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Analysis and comments on Never Again Would Bird's Song Be The Same by Robert Frost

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Comment 18 of 148, added on April 23rd, 2010 at 10:04 AM.

I LOVE THIS POEM!!!

Katherine from United States
Comment 17 of 148, added on April 23rd, 2010 at 10:04 AM.

I LOVE THIS POEM!!!

Katherine from United States
Comment 16 of 148, added on April 15th, 2010 at 12:00 AM.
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Comment 15 of 148, added on September 28th, 2008 at 4:53 AM.

his wife died in 1938, his son committed suicide in 1940.

Chris from United States
Comment 14 of 148, added on October 7th, 2007 at 7:36 PM.

ok who cares wat it means just read the poem and think about the beauty
that is written

jessi from Philippines
Comment 13 of 148, added on April 13th, 2007 at 4:13 PM.

This poem coul dbe seen as either way, wether it is praising women for the
elegance that we bring to the world, for example "Eve" inspired the birds
to sing a more beautiful and eloquent song. Robert Frost said" and never
would the song be the same", not the world in general. But then you could
take negative, especially if you are very custom to the story of eve eating
the apple. Then subconsciously you would gain a negative aspect because of
previous knowlege. How ever, another person did make a really good point
that his wife just died.It would make sense for him to write something
praising women and their beauty, more than blaming "Eve" for sin.
Whatever.

Ashley from United States
Comment 12 of 148, added on February 9th, 2007 at 10:57 AM.

I am doing a college term paper on this Robert Frost and this poem
specifically. I do not believe that anybody here realises that this poem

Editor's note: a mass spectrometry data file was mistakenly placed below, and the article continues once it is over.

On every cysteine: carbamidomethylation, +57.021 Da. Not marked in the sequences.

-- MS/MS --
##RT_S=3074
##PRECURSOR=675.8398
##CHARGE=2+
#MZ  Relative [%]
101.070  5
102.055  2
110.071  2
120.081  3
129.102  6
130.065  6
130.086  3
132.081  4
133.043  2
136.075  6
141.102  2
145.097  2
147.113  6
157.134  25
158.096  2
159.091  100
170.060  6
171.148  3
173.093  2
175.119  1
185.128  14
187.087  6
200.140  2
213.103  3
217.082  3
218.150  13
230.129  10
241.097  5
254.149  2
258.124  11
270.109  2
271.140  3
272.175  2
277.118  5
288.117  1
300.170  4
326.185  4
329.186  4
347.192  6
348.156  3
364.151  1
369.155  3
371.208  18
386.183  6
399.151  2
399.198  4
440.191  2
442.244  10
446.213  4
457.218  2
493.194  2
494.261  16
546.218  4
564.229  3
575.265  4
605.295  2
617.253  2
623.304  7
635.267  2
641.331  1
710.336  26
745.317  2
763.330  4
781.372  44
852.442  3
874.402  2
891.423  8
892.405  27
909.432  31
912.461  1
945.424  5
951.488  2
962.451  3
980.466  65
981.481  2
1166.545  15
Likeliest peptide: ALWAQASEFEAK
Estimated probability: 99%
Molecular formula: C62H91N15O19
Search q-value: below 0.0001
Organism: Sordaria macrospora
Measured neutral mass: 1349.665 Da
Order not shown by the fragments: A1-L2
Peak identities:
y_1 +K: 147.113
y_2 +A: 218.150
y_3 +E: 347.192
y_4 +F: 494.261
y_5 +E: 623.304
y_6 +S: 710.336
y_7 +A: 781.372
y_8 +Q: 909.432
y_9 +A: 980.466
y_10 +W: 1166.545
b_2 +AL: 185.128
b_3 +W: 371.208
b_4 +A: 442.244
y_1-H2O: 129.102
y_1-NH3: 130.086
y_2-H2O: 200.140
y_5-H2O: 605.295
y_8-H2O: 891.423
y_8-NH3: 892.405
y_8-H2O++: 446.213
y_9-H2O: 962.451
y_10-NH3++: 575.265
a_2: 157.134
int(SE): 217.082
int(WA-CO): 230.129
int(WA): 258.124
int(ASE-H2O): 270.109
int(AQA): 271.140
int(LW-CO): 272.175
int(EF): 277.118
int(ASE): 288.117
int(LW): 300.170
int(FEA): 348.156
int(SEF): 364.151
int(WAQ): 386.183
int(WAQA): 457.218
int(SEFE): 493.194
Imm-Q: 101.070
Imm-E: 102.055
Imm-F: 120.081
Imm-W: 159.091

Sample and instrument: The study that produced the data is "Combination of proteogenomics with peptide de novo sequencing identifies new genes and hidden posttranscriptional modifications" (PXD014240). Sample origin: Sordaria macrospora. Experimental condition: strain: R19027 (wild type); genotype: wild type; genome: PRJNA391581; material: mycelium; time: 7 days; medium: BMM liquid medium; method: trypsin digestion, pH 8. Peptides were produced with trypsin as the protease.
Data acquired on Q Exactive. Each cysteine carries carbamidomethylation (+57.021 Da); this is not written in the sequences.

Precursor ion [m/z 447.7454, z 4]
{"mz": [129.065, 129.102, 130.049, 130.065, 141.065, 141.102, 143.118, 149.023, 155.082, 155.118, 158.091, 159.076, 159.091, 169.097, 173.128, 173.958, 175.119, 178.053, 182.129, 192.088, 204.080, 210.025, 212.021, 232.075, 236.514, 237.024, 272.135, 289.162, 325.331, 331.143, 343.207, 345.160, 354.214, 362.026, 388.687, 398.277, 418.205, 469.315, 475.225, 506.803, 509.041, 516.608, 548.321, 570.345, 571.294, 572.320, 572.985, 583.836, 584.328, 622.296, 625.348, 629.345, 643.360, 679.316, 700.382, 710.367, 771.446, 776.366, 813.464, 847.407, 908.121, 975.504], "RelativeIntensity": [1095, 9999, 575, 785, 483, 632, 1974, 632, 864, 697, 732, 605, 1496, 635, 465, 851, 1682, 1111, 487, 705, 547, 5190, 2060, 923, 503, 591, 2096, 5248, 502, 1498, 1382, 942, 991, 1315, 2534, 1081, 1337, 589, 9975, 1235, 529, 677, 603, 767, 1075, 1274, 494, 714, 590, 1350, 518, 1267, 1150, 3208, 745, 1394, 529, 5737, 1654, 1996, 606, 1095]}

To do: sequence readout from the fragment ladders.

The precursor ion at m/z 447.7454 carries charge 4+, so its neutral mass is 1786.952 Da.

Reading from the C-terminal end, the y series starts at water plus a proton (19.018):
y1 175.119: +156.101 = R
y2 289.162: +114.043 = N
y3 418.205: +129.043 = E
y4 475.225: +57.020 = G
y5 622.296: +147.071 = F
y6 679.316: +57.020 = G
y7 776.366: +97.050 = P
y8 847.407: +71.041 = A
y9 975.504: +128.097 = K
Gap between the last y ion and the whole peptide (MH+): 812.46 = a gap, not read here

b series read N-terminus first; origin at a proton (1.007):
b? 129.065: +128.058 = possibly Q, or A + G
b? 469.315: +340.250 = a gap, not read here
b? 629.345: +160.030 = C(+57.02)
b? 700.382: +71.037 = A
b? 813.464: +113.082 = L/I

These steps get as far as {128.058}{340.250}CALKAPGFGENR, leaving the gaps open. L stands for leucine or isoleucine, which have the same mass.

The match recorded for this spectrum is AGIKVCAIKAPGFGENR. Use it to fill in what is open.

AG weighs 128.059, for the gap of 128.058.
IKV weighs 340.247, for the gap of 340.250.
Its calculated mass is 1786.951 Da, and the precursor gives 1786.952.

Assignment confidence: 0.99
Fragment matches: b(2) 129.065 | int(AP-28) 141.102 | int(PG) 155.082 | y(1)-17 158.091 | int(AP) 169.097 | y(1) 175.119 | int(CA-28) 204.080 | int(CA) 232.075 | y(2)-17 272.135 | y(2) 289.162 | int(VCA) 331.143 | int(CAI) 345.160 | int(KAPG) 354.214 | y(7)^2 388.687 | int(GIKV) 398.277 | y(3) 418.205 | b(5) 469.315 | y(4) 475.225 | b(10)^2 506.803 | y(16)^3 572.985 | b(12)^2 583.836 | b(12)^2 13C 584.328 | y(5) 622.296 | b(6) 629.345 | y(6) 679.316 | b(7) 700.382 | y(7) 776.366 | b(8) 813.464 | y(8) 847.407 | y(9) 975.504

was written after his beloved wife died. Read it again, and see if it
takes on another meaning.

William from United States
Comment 11 of 148, added on April 23rd, 2006 at 12:30 PM.

Perhaps what is being said is that since the creation of man, which would
be the first human to hear the songs of birds, which he himself would
affect as well, unknowingly. However, with the creation of woman, which in
turn would alter everything in existence, which shows what impact one
person has on everything in their environment. Which then enables Adam, in
this case, to notice the impact one person has, since he would be the only
one person in existence, to be able to know there was a difference.
With the creation of Eve, it allows the creation of the first love between
man and woman, but also it shows her ability to add beauty to her own
environment, through the eyes Adam.

Michael from United States
Comment 10 of 148, added on February 19th, 2006 at 10:51 PM.

I think that sometimes, a poem can be taken more literally and keep a
greater meaning. By projecting feminist or religious leanings, or trying
to make it a love poem about Adam and Eve, you're just missing out on the
beauty of the poem. Relax! The reason Eve came to earth was to add her
song to the birds.' They listened to her in the garden of Eden, and now
they sing more beautifully than they could have without her. In other
words, she wasn't put there to commit sin, she was there to "inspire the
birds," as another poster put it. That's it.

Hill from United States
Comment 9 of 148, added on January 8th, 2006 at 12:54 AM.

im not quite sure what it means, but im pretty sure it isn't as lofty a
praise of women as you (kirsten) say it is. Frost could just as easily be
saying that women get their points through by nagging, i mean he did use
"persisted". "Moreover her voice upon their voices crossed/Had now
persisted in the woods so long".

As for the whole sin part, i think Frost is trying to say that the sin
wasn't that bad at all, because he only mentions the birds being affected,
and says that that was the only reason why she came, not to commit the
"unforgivable sin" or whatever. It is satirical in a way because he says
(or Adam or whoever) doesn't think the birds will EVER be the same, but
come on. are the birds REALLY that important?

Tree from United States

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Information about Never Again Would Bird's Song Be The Same

Poet: Robert Frost
Poem: Never Again Would Bird's Song Be The Same
Added: Feb 20 2003
Viewed: 816 times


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